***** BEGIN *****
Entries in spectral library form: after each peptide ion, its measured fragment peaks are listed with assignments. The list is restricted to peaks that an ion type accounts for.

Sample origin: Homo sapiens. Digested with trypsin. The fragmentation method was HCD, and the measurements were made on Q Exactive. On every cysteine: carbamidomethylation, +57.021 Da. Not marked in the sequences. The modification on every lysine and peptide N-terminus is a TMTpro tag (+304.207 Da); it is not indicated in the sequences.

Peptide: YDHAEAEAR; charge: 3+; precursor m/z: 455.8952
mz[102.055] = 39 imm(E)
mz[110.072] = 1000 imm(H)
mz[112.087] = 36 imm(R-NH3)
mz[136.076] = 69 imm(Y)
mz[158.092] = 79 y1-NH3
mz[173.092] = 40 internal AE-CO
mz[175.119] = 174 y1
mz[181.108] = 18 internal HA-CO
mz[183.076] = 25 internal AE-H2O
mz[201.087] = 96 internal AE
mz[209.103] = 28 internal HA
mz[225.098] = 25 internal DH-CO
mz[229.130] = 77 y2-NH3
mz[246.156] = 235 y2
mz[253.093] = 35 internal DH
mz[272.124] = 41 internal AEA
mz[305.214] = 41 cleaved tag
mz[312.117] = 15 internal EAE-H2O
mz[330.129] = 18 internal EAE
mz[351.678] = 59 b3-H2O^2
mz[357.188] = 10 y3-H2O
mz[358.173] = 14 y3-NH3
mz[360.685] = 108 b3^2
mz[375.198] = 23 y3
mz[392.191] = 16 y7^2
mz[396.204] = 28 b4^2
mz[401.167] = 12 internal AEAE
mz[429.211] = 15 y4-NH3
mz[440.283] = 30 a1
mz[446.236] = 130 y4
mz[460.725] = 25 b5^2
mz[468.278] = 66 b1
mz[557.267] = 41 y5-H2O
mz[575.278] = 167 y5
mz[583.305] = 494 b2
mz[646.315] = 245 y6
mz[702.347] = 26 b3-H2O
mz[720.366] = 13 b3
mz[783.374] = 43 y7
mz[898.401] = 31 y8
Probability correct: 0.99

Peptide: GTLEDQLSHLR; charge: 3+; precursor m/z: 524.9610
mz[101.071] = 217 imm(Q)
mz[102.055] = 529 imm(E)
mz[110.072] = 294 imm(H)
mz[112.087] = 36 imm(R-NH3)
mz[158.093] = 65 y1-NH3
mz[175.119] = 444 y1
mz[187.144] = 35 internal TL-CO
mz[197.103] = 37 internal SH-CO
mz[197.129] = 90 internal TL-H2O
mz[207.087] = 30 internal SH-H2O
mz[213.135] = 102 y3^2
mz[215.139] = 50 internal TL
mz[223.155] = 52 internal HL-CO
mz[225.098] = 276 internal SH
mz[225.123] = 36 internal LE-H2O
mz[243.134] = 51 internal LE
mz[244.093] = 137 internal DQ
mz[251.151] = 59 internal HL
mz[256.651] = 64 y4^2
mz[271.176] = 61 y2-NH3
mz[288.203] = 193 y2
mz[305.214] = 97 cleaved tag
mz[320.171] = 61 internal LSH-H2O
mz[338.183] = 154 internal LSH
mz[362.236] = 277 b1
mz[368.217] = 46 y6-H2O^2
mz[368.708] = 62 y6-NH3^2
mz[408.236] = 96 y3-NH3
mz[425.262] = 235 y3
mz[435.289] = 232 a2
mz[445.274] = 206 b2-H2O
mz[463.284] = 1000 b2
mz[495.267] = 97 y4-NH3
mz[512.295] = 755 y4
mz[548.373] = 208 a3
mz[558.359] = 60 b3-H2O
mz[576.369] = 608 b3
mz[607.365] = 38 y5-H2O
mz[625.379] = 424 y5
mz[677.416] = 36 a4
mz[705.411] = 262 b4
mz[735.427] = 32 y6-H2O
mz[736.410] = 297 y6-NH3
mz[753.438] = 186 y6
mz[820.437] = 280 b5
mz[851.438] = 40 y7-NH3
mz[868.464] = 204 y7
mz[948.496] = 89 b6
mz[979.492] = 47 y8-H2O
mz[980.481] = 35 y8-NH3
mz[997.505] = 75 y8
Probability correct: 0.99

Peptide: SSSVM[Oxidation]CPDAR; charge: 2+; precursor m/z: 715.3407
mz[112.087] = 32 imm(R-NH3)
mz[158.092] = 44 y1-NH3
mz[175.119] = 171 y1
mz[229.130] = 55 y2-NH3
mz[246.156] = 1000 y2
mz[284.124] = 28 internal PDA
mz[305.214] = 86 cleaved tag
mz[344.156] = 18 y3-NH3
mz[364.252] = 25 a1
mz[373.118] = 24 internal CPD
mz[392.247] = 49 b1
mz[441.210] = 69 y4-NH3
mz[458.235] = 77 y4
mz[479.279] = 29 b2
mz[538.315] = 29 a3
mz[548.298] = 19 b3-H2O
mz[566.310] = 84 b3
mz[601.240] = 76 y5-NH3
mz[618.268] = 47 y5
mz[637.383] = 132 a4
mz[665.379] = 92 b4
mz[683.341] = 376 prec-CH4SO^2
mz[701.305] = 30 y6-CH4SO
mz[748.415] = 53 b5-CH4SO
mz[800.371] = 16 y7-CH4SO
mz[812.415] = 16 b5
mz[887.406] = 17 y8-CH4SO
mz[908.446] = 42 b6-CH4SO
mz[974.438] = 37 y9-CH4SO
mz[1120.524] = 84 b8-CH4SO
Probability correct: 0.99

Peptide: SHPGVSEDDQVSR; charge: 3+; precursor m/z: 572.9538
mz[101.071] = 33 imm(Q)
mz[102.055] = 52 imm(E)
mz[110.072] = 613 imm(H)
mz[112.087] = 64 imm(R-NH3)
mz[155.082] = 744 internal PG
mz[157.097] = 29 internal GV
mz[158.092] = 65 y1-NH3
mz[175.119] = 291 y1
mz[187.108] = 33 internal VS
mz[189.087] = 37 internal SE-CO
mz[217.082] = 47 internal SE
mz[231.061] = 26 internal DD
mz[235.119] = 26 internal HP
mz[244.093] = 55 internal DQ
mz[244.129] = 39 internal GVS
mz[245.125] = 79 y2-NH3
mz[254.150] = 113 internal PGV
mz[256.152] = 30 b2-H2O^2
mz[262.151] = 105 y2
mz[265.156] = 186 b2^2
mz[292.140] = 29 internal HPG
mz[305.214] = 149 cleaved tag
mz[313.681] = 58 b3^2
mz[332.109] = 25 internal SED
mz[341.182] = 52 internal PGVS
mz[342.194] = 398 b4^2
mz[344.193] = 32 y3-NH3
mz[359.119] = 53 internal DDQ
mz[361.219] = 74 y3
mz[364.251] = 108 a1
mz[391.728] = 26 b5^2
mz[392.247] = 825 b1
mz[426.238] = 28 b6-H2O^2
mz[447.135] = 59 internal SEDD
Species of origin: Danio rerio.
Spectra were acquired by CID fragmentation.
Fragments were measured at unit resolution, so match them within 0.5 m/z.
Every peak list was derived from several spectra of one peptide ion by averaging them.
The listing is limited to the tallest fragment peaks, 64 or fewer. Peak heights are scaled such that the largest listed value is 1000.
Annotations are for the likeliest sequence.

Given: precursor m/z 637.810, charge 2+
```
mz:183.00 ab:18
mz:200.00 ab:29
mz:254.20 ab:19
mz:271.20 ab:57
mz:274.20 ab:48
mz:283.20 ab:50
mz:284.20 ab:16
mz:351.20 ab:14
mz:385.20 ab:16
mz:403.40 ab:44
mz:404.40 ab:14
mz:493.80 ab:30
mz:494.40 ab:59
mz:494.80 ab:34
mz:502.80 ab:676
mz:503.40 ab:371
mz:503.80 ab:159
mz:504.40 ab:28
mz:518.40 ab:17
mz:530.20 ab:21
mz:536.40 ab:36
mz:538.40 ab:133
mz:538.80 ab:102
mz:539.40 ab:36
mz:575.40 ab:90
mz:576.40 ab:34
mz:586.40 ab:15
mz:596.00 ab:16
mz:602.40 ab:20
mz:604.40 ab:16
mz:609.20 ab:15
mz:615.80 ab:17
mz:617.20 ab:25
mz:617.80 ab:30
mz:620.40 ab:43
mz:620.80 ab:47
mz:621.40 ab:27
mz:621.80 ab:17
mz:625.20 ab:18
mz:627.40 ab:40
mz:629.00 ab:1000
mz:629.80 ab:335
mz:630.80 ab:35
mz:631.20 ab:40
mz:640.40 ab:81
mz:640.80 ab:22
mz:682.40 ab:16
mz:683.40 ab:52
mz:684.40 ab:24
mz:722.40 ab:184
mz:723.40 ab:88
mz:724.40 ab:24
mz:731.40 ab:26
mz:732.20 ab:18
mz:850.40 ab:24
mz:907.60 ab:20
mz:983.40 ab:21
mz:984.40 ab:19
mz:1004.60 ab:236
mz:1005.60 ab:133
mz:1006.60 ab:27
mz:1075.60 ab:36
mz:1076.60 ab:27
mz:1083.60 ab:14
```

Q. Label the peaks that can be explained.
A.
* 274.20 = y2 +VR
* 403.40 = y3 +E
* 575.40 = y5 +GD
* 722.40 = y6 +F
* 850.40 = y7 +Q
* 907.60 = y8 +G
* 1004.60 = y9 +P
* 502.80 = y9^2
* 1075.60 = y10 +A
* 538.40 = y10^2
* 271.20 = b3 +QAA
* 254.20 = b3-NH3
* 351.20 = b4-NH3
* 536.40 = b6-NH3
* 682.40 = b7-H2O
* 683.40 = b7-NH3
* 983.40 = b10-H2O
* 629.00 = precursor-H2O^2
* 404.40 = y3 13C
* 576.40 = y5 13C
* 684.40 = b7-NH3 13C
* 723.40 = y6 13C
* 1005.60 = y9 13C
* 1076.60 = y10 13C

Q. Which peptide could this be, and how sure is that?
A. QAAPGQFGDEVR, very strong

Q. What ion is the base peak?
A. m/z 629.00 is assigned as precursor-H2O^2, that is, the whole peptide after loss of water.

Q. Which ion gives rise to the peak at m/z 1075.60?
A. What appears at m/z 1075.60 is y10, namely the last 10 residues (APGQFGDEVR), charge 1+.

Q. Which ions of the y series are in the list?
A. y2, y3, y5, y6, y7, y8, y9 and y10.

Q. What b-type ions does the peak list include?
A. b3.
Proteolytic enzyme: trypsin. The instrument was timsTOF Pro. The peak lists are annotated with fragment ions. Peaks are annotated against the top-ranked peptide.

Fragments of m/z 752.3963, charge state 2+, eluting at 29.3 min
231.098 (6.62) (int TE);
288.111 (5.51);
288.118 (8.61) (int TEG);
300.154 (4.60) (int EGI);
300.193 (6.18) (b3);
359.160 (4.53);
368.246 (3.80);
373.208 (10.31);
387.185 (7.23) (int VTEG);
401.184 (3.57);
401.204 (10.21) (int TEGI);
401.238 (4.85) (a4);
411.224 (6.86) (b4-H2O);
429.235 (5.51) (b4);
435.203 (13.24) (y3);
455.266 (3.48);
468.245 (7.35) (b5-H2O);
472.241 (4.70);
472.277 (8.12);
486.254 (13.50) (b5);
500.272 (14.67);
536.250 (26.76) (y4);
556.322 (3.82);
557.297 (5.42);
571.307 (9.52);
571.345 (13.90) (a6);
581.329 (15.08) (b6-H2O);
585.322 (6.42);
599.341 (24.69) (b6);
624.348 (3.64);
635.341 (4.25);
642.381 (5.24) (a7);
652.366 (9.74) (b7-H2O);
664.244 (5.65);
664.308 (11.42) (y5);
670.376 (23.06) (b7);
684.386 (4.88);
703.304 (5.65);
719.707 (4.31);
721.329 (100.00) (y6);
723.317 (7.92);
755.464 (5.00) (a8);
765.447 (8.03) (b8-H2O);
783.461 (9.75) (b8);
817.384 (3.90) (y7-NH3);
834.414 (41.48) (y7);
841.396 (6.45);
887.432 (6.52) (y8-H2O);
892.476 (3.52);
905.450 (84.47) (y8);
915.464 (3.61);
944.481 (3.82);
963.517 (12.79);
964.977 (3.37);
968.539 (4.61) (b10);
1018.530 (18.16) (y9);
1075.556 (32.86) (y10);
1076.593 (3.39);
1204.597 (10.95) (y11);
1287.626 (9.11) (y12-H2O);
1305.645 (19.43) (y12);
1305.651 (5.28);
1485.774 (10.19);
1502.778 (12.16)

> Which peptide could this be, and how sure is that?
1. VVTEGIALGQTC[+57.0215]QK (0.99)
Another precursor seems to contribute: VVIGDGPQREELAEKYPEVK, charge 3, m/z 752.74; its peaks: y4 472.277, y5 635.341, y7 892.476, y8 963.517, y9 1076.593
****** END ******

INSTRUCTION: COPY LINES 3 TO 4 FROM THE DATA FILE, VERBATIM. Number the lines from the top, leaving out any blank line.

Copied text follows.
Peptide: YDHAEAEAR; charge: 3+; precursor m/z: 455.8952
mz[102.055] = 39 imm(E)